Inmate Credits DOC Course for Changing his Behavior
October 7, 2015
(Will Mader, Digital Communications Specialist)
Brandon Edinger knows life behind bars. He’s spent most of his life behind them.
Edinger, 45, has found himself in adult prison seven different times for a variety of property and drug crimes. “Each time I got out, I was going to go back to the same old lifestyle because it was fun and I enjoyed it,” he said.
The cycle continued, until his Washington state community corrections officer enrolled him in Thinking for a Change, a 25- lesson course where inmates learn how to deal with stressful life situations in a way that does not land them back in prison.
The program is part of a broader “re-engineering” of DOC’s community corrections division to be more proactive in changing inmate behavior and helping them transition back into society. The division has more than 650 officers who supervise roughly 17,000 inmates.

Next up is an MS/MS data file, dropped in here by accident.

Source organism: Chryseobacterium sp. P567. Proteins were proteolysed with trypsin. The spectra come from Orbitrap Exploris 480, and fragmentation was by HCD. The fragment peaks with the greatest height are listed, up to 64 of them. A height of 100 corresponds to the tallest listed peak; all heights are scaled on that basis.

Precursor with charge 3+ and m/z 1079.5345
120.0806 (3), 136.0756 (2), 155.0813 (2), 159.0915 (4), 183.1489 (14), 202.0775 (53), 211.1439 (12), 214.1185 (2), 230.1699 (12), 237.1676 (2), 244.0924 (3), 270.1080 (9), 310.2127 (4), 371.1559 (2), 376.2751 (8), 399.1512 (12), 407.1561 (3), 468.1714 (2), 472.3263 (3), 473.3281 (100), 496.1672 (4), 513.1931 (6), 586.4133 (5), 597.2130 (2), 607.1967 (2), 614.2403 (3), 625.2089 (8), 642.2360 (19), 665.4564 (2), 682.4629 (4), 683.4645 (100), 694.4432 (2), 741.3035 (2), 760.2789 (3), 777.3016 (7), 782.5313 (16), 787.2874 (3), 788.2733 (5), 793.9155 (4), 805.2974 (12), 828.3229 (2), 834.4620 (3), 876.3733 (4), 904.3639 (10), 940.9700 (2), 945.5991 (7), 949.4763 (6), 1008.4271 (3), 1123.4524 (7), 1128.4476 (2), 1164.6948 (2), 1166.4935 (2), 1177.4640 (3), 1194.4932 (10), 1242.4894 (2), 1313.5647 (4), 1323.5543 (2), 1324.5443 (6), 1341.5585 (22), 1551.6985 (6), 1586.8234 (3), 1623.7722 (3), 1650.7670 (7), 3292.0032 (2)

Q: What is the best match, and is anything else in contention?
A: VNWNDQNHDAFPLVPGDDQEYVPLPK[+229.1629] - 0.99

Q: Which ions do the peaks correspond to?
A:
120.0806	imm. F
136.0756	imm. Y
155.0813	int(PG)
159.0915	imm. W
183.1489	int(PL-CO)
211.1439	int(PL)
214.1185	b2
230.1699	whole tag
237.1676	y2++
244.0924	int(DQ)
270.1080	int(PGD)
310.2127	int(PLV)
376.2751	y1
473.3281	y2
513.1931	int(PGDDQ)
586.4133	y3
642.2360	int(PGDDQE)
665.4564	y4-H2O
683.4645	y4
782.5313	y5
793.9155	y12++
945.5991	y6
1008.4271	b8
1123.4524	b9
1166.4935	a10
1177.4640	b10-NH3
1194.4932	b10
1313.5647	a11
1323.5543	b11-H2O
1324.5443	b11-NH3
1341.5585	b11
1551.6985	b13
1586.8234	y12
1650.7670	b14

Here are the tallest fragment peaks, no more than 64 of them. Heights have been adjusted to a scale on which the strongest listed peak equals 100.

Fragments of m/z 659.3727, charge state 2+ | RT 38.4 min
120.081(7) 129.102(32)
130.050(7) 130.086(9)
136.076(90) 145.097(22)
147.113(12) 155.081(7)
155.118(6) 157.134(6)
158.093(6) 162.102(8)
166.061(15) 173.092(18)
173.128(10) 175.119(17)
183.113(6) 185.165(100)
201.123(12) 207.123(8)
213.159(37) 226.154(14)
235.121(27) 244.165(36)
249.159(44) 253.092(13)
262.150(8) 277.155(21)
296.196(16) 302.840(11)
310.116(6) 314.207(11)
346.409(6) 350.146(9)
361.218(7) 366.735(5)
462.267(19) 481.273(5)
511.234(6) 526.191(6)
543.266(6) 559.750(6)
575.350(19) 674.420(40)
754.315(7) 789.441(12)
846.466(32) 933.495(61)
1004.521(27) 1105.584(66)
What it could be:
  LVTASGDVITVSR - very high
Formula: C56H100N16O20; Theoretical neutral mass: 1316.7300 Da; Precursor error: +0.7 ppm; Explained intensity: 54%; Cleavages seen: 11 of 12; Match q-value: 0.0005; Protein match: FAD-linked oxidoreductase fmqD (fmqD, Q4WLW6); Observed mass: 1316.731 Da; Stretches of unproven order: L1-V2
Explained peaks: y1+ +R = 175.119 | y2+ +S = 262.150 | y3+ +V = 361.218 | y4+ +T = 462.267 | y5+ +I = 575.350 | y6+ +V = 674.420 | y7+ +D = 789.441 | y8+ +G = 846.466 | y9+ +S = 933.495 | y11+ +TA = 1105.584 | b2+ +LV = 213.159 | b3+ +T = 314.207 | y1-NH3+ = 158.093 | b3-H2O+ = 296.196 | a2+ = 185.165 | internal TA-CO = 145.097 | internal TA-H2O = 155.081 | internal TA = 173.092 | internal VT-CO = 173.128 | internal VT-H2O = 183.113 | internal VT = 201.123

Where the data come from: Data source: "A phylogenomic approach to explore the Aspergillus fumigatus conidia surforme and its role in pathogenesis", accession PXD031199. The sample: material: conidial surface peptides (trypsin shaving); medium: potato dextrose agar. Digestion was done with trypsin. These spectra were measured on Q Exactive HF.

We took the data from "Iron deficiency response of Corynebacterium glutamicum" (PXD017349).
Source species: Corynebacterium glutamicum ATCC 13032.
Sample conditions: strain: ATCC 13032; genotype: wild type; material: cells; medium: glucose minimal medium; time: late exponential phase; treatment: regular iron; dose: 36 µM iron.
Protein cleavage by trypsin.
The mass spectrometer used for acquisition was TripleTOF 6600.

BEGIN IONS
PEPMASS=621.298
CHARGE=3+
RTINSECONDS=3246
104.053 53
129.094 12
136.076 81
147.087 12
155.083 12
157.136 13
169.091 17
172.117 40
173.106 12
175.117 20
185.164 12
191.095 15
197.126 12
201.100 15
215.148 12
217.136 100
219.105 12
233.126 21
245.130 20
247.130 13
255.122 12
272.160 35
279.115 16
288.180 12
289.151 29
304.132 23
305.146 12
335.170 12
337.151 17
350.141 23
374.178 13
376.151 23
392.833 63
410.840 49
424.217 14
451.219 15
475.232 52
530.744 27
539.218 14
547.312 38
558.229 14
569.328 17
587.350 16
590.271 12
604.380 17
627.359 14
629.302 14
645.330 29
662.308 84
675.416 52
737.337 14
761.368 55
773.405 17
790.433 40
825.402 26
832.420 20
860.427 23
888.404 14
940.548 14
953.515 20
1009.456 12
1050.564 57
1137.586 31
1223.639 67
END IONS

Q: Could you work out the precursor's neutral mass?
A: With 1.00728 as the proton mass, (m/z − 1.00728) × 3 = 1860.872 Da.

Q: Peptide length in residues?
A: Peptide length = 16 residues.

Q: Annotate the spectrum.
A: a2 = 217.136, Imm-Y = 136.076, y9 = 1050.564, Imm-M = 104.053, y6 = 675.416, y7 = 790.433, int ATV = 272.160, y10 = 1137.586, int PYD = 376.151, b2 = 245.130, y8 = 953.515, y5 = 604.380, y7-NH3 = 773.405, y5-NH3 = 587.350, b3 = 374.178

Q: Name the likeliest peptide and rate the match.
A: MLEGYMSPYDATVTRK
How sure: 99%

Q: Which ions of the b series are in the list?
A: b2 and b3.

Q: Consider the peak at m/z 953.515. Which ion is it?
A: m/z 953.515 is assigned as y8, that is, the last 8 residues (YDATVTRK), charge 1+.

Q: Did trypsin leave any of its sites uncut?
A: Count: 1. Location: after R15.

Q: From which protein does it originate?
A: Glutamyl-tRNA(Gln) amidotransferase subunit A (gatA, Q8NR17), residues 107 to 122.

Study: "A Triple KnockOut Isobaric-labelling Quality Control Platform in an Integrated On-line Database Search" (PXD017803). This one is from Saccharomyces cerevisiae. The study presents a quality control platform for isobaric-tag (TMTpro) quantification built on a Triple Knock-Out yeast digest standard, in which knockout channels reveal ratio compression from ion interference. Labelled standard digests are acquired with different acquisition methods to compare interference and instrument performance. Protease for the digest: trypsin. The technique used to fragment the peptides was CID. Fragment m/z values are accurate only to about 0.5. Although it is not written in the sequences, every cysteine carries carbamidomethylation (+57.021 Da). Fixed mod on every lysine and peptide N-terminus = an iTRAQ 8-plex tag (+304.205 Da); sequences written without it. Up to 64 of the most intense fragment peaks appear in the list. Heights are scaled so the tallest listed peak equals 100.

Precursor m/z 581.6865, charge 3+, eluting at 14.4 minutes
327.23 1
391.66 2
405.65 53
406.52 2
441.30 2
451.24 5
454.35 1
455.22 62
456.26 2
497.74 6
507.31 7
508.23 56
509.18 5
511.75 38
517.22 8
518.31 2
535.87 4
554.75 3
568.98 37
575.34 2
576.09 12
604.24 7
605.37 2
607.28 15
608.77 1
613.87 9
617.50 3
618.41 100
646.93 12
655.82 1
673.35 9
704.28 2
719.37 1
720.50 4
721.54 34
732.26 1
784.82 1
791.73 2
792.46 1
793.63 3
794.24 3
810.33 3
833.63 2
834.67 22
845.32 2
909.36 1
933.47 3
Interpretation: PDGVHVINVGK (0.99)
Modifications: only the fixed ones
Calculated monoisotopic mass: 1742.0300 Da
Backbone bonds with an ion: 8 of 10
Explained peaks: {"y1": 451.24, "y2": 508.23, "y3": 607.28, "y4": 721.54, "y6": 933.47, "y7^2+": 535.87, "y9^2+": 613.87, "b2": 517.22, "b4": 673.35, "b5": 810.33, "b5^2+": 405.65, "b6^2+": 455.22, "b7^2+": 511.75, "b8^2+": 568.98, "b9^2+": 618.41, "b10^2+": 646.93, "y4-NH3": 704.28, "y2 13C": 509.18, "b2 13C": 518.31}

Now a graduate of Thinking for a Change, Edinger has completed his community supervision and hopes to never see a prison cell again.
In this video, Edinger shares his story of how Thinking for a Change made a difference in his life. Also, meet two Eastern Washington community corrections officers who believe programs like Thinking for a Change have a positive effect on inmates on their caseload.